“It seemed worth getting wet to experience empty roads and perhaps see some floods and potentially help people out.”

    Between dislodged manhole covers and hidden pavement traps, you’re lucky you didn’t find yourself in the position of one who needed “helping out”.

    Still, it’s not every day one can park a bike in the middle of an NYC bridge lane for a snapshot.

  • Robert

    Nick, thanks for the courageous story and pics. Glad you did not find any people that were in need of your help and NYC weathered the storm safely.

  • gk848evo

    You guys should start adding feed from a GoPro camera on your stories. I would have liked to watch your ride through New York!

    • Mr.Paynter


    • Deep6Dive


  • http://www.firstgenerationmotors.blogspot.com Emmet

    upstate NY, we partied last night over some Hurricane 40′s. This morning I woke to a tree falling on my Jeep

    • Joe

      How’s it going where you’re at?

  • paul

    shirtless Aussies, now THAT could have been dangerous, glad you made it home safe.

    • Joe

      I heard about that. Funny stuff!

  • http://pinkyracer.com pinkyracer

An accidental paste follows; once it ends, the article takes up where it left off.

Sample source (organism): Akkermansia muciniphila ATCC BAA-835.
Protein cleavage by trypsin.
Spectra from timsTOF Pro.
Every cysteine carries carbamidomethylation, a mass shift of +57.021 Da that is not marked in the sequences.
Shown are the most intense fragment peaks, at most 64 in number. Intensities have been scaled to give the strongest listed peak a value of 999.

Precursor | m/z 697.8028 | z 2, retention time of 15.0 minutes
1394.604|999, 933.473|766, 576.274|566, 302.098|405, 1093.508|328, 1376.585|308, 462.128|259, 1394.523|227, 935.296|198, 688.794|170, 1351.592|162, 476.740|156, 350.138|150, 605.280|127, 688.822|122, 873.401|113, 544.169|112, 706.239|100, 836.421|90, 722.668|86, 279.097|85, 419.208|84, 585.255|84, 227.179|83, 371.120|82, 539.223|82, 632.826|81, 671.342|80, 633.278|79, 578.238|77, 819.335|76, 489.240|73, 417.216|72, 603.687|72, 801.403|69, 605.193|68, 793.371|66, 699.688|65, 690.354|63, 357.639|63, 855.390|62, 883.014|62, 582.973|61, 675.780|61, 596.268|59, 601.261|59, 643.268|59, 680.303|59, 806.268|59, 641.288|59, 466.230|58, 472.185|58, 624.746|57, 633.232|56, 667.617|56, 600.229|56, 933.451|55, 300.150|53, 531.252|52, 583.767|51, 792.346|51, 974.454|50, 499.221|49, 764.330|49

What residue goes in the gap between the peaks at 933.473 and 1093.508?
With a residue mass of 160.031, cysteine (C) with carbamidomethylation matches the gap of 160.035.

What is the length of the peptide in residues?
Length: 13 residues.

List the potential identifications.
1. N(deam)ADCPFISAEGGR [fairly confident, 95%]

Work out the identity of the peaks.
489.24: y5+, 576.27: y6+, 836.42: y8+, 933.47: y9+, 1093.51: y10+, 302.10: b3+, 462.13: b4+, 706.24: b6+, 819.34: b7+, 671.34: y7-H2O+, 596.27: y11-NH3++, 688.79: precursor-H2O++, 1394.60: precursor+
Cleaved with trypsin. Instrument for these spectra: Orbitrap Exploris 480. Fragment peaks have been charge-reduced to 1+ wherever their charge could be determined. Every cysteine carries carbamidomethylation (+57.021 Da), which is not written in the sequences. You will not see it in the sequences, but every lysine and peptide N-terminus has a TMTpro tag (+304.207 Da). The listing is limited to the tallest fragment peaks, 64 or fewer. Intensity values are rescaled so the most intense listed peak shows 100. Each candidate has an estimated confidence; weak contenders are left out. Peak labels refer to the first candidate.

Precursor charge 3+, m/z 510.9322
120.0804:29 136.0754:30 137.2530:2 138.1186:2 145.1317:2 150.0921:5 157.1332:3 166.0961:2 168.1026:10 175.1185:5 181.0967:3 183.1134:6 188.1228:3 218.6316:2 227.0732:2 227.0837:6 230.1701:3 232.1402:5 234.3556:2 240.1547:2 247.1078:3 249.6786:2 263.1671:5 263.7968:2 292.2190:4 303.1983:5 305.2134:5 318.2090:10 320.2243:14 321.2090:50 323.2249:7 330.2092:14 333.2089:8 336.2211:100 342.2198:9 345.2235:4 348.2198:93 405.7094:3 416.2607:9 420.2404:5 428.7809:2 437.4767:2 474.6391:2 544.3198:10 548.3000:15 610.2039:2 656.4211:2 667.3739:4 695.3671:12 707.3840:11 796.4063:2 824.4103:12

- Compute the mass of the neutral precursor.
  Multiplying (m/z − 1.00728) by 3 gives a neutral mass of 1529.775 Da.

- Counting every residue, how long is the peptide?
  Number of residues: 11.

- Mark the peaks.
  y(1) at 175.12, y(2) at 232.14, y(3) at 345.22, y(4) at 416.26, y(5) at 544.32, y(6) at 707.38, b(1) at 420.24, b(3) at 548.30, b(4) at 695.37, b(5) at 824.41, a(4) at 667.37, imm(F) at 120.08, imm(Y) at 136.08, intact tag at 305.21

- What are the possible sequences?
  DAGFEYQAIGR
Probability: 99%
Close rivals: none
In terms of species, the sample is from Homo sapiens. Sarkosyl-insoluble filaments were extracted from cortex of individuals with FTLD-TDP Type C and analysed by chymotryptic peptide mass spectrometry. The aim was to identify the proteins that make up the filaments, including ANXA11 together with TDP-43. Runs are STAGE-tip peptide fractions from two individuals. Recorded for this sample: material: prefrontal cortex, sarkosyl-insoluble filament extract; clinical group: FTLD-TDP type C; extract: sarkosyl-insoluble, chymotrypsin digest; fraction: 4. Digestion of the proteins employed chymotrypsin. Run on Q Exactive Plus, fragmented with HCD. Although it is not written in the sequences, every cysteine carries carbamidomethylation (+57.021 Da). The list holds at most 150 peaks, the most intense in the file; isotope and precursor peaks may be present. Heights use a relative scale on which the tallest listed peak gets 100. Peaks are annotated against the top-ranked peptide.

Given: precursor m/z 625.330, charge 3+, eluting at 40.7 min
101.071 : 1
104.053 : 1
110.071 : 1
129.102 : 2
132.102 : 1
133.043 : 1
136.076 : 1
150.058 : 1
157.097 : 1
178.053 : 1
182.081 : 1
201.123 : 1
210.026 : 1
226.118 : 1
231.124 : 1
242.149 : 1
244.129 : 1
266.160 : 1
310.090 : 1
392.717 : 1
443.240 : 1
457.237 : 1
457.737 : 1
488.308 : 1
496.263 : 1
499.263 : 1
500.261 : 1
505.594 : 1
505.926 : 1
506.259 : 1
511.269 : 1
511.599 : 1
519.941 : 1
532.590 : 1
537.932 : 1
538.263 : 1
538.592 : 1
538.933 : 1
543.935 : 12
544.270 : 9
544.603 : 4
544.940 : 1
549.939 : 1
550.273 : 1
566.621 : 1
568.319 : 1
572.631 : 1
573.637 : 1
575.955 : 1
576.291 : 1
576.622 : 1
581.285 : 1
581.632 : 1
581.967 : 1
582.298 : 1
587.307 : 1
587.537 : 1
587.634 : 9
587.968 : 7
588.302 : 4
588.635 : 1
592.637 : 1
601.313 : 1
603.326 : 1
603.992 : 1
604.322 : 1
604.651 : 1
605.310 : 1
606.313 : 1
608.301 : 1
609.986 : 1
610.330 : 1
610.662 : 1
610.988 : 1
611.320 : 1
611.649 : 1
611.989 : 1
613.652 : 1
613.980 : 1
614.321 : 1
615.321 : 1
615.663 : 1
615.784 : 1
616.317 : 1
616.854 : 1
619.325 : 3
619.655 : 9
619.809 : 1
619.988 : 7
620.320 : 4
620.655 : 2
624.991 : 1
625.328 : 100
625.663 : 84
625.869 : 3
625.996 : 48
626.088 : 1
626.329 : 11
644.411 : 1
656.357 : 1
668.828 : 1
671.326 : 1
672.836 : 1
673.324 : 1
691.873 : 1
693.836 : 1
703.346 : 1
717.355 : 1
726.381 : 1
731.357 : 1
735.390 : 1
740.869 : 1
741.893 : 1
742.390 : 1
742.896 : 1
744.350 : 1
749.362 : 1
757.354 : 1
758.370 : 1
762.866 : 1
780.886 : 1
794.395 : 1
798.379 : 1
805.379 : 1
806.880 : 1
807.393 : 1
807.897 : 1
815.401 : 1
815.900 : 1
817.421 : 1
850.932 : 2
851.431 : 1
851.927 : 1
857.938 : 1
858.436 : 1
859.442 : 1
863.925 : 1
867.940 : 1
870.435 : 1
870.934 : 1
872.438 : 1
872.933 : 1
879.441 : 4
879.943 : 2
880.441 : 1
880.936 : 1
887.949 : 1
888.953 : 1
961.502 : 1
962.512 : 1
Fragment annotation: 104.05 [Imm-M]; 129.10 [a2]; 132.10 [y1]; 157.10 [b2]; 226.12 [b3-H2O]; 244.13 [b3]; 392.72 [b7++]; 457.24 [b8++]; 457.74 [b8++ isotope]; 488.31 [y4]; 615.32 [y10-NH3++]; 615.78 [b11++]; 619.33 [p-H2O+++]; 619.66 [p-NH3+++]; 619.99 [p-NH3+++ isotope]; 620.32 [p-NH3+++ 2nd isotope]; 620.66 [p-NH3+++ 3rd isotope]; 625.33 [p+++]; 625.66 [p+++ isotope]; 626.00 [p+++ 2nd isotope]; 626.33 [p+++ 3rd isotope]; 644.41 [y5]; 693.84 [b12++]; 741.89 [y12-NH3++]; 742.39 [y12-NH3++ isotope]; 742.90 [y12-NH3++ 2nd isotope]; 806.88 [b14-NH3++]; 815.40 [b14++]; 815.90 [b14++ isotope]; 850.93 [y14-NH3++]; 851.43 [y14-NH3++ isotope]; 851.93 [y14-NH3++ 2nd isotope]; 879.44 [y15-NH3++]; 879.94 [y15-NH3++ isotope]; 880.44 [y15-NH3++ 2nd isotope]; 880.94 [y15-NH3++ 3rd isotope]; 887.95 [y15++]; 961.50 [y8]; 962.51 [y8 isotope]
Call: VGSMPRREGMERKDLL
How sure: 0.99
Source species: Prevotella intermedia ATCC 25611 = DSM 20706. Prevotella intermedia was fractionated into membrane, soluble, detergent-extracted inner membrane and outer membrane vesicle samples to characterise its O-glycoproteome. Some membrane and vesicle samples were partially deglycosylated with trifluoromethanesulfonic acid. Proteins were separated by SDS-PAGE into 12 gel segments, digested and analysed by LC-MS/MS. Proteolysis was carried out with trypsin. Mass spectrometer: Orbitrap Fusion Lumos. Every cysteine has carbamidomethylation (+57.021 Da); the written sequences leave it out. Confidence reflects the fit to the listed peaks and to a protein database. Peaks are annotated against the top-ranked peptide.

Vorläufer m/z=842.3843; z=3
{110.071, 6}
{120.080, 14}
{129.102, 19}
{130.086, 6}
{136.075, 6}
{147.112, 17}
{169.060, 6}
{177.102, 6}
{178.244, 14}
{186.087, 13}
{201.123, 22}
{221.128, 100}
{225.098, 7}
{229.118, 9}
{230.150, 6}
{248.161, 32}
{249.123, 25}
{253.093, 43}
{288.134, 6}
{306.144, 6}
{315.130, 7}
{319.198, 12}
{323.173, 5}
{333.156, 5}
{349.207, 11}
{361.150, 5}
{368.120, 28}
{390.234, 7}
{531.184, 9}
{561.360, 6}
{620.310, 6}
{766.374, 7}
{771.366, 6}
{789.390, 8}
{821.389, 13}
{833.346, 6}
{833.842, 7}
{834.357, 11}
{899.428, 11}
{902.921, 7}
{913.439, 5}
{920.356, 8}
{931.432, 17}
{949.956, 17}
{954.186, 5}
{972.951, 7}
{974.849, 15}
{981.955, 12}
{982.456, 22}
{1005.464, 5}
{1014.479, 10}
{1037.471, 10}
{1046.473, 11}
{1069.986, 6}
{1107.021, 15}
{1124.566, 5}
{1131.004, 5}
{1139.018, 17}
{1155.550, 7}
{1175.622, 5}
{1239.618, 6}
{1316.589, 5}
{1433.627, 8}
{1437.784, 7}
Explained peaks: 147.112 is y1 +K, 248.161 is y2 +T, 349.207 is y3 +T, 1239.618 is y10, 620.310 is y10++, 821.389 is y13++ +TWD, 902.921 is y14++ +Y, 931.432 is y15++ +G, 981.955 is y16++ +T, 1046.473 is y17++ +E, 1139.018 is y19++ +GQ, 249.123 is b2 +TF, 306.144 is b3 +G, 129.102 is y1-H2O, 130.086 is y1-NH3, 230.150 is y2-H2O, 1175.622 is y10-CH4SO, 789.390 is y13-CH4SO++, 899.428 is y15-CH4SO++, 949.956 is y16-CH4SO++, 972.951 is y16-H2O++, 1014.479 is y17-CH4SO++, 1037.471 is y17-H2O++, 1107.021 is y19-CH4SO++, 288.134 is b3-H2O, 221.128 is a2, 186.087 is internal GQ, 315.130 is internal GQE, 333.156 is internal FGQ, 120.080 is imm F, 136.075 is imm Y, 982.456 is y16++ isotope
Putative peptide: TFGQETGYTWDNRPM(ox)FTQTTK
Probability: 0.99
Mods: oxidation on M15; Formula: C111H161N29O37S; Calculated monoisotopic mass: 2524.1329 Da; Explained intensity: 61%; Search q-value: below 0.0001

I LOVE that you did that on that goofy little yellow moped. So bad-ass. While I moved to LA to stop having to ride in shit like that.

    • rustycb450

      Hey, don’t knock the C70 Passport! I rode one in college in Michigan’s UP. Damn thing was bullet proof. Even did some “dual-sporting” with it on the snowmobile trails after the snow melted. Actually, I had to do my motorcycle test on that thing. The DMV said anything over 50cc is a motorcycle and I wanted to be legal. The lady giving the test was laughing her head off when I couldn’t get up to 30mph in the alloted distance… A C70 would be a great apocalypse bike.

      • jason McCrash

        Pinkyracer, check out the short film on here of the Cub flying through NYC traffic.
        Or look at pics from Vietnam, etc where they load those things up like pickups with chicken coops, pvc sewer pipes, 4,5,6 people. It may look gay, but ya gotta give respect to the little bike.

        • nick2ny